How to Protect Your Drinking Water From Lead

Water filters are an easy way to protect yourself from lead. (All images: The Sweethome)

After the full impact of the Flint water crisis was revealed, it was almost inevitable that more cities would start to see the same problems when it came to lead in their water supplies. Now it’s been proven that dozens of utilities are underreporting the amounts of lead in their water: 33 cities in the US have been found to have “cheats” built into their lead-testing policies.

The fact that we’d be seeing more water utilities in this situation was a prediction made by Yanna Lambrinidou, a medical ethnographer who served on the EPA’s Lead and Copper Rule task force and one of the researchers on the Virginia Tech team that first revealed what was happening in Flint. “Lead in drinking water is grossly underestimated,” Lambrinidou told Gizmodo this week. “The vast majority of water utilities should not be trusted to protect the public from lead in water.”

Testing water filters

In January, I began investigating what we should do to protect ourselves from lead. At the time, I gave some tips for how you might test and filter your water if you had concerns. But as these types of disheartening reports continue to surface, it appears that the best thing to do might be not to worry as much about the testing process—which, as you’ll see, is flawed—and simply take the necessary precautions to remove lead from your water, especially if you have pregnant women, babies, or young children in the house.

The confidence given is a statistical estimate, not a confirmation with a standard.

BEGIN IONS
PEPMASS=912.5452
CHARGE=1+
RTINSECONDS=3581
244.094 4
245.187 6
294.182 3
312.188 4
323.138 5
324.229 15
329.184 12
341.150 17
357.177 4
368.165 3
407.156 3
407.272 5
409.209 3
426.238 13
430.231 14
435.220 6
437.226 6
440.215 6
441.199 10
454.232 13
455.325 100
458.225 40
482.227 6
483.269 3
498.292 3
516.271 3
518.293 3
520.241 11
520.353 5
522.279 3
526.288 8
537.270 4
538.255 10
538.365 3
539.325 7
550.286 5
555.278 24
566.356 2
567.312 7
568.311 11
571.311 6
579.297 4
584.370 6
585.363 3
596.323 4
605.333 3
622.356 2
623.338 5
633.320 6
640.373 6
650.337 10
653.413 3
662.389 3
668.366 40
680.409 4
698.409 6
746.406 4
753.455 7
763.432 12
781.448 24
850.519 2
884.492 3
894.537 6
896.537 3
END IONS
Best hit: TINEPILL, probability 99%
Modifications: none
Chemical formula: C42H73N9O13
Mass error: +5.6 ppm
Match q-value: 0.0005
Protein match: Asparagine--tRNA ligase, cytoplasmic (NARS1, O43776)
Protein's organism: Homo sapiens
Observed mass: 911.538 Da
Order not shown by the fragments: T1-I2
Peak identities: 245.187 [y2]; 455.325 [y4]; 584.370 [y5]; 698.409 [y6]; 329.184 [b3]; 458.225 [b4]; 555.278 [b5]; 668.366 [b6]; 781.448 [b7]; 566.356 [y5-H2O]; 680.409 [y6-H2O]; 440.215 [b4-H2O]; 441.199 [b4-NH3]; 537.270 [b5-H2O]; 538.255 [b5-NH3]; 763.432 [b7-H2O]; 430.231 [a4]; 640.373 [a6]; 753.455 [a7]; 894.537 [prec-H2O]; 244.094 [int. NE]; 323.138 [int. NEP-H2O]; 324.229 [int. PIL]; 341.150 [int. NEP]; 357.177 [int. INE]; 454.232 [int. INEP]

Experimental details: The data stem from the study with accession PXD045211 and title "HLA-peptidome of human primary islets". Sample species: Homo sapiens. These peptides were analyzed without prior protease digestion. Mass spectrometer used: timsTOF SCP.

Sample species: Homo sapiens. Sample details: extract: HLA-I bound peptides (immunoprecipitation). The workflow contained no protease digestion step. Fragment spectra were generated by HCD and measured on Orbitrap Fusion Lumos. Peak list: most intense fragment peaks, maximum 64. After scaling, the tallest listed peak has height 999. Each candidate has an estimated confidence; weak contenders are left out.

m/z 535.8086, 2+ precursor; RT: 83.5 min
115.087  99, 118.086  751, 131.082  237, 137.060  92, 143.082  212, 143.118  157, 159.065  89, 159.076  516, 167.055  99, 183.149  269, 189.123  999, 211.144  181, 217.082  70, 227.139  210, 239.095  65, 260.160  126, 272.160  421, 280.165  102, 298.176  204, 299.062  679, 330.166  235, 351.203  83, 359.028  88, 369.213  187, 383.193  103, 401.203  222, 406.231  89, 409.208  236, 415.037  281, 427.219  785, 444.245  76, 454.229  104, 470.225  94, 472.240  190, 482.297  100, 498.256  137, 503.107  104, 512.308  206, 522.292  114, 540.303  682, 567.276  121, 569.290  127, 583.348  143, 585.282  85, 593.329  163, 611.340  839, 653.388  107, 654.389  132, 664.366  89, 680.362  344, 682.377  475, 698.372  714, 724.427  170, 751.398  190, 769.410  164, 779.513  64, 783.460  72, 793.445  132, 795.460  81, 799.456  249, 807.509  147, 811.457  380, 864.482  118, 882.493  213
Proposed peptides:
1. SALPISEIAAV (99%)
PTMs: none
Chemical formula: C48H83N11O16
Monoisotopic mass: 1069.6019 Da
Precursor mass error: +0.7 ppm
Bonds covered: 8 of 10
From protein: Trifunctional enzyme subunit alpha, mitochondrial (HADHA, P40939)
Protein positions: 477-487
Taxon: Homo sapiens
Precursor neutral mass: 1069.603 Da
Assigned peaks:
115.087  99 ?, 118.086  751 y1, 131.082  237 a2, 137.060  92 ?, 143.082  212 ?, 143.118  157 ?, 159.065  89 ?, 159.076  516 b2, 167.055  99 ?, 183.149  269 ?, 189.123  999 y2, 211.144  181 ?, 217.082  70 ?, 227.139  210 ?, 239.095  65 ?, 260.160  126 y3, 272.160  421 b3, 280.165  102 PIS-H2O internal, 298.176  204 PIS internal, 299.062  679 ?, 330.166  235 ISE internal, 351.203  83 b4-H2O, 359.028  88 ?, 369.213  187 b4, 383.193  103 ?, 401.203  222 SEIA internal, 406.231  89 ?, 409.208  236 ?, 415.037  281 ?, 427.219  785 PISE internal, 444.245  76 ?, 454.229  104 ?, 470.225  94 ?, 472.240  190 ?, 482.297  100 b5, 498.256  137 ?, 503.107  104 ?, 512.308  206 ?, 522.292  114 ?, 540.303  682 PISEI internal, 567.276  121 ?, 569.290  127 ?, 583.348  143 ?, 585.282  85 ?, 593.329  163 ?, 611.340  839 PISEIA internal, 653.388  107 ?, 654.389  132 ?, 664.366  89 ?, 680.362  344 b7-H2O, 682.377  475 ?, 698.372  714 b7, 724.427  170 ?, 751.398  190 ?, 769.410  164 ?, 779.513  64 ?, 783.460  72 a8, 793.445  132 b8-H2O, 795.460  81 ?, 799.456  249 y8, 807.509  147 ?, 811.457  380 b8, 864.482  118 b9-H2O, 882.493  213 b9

The water that leaves your local treatment plant is rigorously tested and may well be perfectly suitable for consumption. It’s the infrastructure that delivers the water to your home which is the issue. Cities that have aging lead pipes have two options for dealing with them: Replace them, or treat the water running through them with anti-corrosives that prevent the pipes from breaking down (in Flint, this anti-corrosive was removed when the city switched water sources). Most cities have used lead lines in their mains at some point, but many don’t know the location or status of those pipes. And even if you don’t have lead pipes, tiny pieces of lead solder or lead rust still might make their way into your water.